Announcing Stack Overflow Documentation

We started with Q&A. Technical documentation is next, and we need your help.

Whether you're a beginner or an experienced developer, you can contribute.

Sign up and start helping → Learn more about Documentation →

Usually, it is a good idea to load a configuration from a configurable file. This is what from_envvar() can do, replacing the from_object() line above:

app.config.from_envvar('FLASKR_SETTINGS', silent=True)

That way someone can set an environment variable called FLASKR_SETTINGS to specify a config file to be loaded which will then override the default values. The silent switch just tells Flask to not complain if no such environment key is set.

I am not too familiar with environment variables. I would like an explanation of the above paragraph in simple terms. My best guess is that when the program reads FLASKR_SETTING does that mean that on my own computer I have set up a mapping to this file with that name with something called an environment variable? Ive messed with my environment path before and to be honest I still don't understand it, so I came here looking for a clear answer

share|improve this question
up vote 3 down vote accepted

Environment variables are a name,value pair that are defined for a particular process running on a computer (windows or UNIX/LINUX etc.). They are not files. You can create your own environment variables and give it any name/value. For example, FLASKR_SETTING is the name of the environment variable who value could be set to a config file. On a UNIX terminal for example, you can do:

export FLASKR_SETTING = /somepath/config.txt

By doing the above, you have just created an environment variable named FLASKR_SETTING whose value is set to /somepath/config.txt. The reason you use environment variables is because you can tie them to a certain process and use on demand when your process starts. You don't have to worry about saving them in a file. In fact, you can create a launch script for your process/application that can set a variety of environment variables before you starting using the application.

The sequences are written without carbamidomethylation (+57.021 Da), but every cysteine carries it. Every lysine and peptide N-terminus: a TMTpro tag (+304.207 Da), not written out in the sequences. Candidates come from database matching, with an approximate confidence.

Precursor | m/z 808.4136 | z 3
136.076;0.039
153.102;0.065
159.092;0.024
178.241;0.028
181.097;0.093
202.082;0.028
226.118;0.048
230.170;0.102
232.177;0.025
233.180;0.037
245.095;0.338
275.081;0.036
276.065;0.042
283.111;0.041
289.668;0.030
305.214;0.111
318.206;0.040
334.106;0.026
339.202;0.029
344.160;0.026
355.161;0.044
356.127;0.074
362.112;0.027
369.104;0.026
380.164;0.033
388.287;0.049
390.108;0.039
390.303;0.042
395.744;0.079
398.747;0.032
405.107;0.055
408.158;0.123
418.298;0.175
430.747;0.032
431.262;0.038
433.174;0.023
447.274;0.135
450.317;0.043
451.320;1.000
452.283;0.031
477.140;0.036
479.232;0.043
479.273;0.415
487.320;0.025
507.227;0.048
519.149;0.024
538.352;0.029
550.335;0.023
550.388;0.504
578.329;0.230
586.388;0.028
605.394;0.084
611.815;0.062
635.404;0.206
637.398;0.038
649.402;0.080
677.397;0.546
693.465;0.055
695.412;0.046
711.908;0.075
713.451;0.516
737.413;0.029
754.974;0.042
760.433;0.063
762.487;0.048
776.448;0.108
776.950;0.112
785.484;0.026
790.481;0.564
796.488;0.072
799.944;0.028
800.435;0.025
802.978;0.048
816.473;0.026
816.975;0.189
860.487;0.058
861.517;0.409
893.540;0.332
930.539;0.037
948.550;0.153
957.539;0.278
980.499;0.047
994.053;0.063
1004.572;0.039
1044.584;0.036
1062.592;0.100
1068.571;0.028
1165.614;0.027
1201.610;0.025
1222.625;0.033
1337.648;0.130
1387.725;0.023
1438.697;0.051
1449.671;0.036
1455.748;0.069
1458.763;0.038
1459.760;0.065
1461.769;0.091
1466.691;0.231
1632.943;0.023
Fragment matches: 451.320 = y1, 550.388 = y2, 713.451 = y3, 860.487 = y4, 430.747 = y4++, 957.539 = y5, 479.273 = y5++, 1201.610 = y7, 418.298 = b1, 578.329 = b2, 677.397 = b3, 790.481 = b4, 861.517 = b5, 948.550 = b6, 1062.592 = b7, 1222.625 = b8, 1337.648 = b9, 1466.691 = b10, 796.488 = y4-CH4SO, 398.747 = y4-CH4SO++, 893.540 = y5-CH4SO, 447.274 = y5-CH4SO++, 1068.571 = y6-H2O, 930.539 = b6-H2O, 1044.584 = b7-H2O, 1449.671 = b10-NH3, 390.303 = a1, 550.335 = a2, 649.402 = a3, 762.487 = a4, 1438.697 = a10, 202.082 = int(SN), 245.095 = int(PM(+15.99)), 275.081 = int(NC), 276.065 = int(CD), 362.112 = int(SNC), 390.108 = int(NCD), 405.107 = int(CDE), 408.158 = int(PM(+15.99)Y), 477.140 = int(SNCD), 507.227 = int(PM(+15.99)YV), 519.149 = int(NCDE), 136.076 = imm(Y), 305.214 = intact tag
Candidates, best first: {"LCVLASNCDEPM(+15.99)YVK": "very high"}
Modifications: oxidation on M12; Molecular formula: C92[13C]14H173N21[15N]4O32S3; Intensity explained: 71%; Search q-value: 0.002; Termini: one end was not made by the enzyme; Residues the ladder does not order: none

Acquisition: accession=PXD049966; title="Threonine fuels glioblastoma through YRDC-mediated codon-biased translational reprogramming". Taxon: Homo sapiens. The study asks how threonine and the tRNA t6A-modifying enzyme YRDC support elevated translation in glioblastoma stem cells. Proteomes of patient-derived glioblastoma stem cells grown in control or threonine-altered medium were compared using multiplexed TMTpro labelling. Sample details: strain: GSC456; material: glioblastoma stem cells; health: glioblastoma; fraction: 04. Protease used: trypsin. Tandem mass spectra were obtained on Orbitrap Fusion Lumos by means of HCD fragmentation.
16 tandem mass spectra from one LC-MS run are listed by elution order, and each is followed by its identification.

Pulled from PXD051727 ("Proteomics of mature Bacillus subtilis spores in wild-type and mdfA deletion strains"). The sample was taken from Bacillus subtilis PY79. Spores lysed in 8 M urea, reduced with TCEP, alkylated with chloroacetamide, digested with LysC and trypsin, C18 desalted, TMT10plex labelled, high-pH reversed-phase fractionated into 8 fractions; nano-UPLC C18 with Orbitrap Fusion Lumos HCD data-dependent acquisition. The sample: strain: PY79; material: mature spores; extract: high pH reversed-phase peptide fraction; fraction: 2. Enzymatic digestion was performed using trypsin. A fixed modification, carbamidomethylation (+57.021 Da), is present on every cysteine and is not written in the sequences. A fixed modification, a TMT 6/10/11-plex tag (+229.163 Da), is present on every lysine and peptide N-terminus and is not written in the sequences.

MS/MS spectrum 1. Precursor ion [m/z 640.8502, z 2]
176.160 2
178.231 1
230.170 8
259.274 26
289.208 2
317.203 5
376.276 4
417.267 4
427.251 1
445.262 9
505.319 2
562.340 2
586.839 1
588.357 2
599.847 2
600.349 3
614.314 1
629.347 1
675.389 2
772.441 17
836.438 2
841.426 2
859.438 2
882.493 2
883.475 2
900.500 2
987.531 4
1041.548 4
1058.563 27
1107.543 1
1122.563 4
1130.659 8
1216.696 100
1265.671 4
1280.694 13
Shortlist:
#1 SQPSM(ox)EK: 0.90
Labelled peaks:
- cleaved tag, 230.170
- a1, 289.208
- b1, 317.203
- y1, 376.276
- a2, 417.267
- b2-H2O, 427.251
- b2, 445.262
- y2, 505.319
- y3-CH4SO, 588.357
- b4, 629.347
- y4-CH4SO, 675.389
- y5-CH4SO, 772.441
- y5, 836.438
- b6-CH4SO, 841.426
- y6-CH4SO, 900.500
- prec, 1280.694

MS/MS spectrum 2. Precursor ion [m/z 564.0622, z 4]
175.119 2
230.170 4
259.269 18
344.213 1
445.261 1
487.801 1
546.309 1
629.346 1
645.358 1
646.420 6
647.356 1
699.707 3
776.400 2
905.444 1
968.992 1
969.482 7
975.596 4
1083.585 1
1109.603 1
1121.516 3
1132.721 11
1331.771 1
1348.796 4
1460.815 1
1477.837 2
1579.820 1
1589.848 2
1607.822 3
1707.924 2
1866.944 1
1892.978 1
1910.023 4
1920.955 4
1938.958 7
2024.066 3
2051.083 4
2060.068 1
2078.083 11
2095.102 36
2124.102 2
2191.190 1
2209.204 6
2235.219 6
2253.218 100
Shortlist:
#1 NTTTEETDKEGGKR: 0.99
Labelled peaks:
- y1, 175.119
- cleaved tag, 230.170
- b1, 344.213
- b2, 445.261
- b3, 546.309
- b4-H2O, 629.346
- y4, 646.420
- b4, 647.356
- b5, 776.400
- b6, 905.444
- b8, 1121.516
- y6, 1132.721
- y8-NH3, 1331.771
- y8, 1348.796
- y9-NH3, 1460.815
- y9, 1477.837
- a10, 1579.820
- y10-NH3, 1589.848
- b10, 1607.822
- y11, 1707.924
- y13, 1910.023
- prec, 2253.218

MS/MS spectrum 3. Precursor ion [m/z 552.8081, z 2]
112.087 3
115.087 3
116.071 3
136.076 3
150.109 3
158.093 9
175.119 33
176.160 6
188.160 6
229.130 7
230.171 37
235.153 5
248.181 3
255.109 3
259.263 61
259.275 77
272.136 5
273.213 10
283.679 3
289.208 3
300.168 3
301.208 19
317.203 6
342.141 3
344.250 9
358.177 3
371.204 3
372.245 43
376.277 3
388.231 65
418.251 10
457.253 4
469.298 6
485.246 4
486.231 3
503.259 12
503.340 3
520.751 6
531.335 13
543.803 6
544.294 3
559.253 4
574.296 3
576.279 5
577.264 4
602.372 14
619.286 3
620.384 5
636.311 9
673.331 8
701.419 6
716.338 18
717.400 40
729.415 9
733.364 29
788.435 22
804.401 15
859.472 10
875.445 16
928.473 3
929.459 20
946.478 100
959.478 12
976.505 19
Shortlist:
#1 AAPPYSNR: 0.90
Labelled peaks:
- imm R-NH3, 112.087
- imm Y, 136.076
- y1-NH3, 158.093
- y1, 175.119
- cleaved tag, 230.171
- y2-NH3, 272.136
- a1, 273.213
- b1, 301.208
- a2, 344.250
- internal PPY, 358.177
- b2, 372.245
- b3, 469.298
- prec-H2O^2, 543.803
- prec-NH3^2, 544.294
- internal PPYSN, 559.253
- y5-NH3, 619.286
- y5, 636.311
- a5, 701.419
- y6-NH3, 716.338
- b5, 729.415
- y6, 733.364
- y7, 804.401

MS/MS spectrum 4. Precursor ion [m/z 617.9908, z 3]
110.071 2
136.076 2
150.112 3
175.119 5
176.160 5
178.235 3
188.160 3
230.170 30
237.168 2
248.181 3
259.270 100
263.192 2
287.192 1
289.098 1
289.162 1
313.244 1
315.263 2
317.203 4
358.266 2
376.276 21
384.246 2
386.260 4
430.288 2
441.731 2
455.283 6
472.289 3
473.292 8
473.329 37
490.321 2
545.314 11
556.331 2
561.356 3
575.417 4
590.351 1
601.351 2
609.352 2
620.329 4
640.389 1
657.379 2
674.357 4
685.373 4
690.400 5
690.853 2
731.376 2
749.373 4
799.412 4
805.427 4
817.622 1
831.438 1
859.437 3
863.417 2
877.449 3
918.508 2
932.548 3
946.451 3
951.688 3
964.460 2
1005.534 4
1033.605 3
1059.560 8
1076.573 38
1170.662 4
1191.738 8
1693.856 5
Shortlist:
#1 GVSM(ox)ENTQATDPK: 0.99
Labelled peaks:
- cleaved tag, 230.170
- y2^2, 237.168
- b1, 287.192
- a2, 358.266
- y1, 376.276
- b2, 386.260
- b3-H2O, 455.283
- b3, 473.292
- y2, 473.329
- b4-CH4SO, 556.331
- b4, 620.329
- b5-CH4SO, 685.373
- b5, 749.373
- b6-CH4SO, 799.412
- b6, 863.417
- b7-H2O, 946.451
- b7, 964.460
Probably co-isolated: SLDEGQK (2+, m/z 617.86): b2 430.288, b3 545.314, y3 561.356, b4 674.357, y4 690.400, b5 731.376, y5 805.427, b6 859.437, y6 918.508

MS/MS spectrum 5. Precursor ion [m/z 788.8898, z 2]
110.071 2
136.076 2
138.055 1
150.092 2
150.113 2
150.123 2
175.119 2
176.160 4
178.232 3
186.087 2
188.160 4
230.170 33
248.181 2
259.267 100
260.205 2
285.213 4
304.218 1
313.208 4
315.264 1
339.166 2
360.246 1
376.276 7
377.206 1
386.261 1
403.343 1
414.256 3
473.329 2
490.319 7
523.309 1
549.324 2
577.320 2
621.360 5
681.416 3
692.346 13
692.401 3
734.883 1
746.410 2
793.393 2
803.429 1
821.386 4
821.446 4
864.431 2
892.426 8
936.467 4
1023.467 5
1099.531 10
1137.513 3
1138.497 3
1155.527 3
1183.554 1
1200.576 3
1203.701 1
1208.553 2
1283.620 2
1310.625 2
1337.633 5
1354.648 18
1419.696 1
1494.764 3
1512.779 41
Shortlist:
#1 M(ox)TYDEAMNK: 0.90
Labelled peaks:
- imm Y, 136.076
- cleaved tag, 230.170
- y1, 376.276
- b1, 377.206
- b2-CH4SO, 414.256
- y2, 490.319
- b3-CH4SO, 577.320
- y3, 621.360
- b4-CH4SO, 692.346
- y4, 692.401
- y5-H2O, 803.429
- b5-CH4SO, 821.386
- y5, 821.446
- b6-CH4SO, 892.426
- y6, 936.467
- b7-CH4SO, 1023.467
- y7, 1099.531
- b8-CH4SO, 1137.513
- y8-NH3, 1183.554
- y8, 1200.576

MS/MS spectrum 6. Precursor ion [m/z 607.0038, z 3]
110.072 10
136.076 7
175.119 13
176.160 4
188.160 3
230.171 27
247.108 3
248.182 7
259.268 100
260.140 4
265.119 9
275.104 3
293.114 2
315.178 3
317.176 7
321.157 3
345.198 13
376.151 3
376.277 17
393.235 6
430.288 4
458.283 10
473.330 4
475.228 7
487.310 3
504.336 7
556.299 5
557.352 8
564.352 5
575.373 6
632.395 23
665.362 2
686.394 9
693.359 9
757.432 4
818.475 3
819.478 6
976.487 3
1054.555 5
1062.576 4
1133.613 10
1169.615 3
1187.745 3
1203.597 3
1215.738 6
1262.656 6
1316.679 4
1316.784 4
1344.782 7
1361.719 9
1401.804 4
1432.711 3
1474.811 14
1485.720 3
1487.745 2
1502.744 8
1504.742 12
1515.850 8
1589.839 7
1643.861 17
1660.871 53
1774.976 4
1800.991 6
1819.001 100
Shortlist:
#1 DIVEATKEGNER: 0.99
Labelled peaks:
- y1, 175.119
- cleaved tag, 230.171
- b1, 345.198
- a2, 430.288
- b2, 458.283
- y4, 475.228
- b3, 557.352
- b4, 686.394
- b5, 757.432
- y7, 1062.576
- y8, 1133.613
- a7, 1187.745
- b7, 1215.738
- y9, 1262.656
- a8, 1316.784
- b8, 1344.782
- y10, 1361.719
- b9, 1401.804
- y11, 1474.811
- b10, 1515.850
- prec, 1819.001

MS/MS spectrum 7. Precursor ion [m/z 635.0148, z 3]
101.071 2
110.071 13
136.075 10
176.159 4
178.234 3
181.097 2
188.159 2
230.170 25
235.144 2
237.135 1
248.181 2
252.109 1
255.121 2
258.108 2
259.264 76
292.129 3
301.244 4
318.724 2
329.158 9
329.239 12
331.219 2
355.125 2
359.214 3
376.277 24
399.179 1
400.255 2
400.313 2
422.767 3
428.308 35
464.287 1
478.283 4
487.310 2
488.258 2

In case of flask, app.config.from_envvar('FLASKR_SETTINGS', silent=True) sets the value of FLASKR_SETTINGS to the value from the env. variable. So it basically translates to:

- Find the config file (/somepath/config.txt etc.)
- lets say the contents of config file is:
    DEBUG = True
- Then using the 2 above, it will be translated to:
    app.config['SECRET_KEY'] = "whatever"
    app.config['DEBUG'] = True

So this way, you can just update the config file as needed and you will not need to change your code.

share|improve this answer
Thanks, this and the other answer helped a lot. I just have a bit of confusion left. You said by creating an environment variable named FLASKR, it creates a "value" set to a config text file. What is this value. Am I supposed to open the config and put in my database config so that when my program does app.config['flaskr'] it will go to the config text file and see my settings and load them? – gallly Mar 21 '13 at 16:25
actually i made a correction and some edits to explain this better. See my edited answer. The environment variable just points to the config file which has the actual configuration details like DEBUG=True etc. – codegeek Mar 21 '13 at 18:27

Environment variables are a simple, ad-hoc way of passing information to programs. On unixy machines, from a command shell, it's as simple as

export FLASKR_SETTINGS=/path/to/settings.conf

This is especially useful when installing programs to start up at reboot; the configuration can be easily included in the same setup script that launches the system program.

share|improve this answer

Your Answer


By posting your answer, you agree to the privacy policy and terms of service.

Not the answer you're looking for? Browse other questions tagged or ask your own question.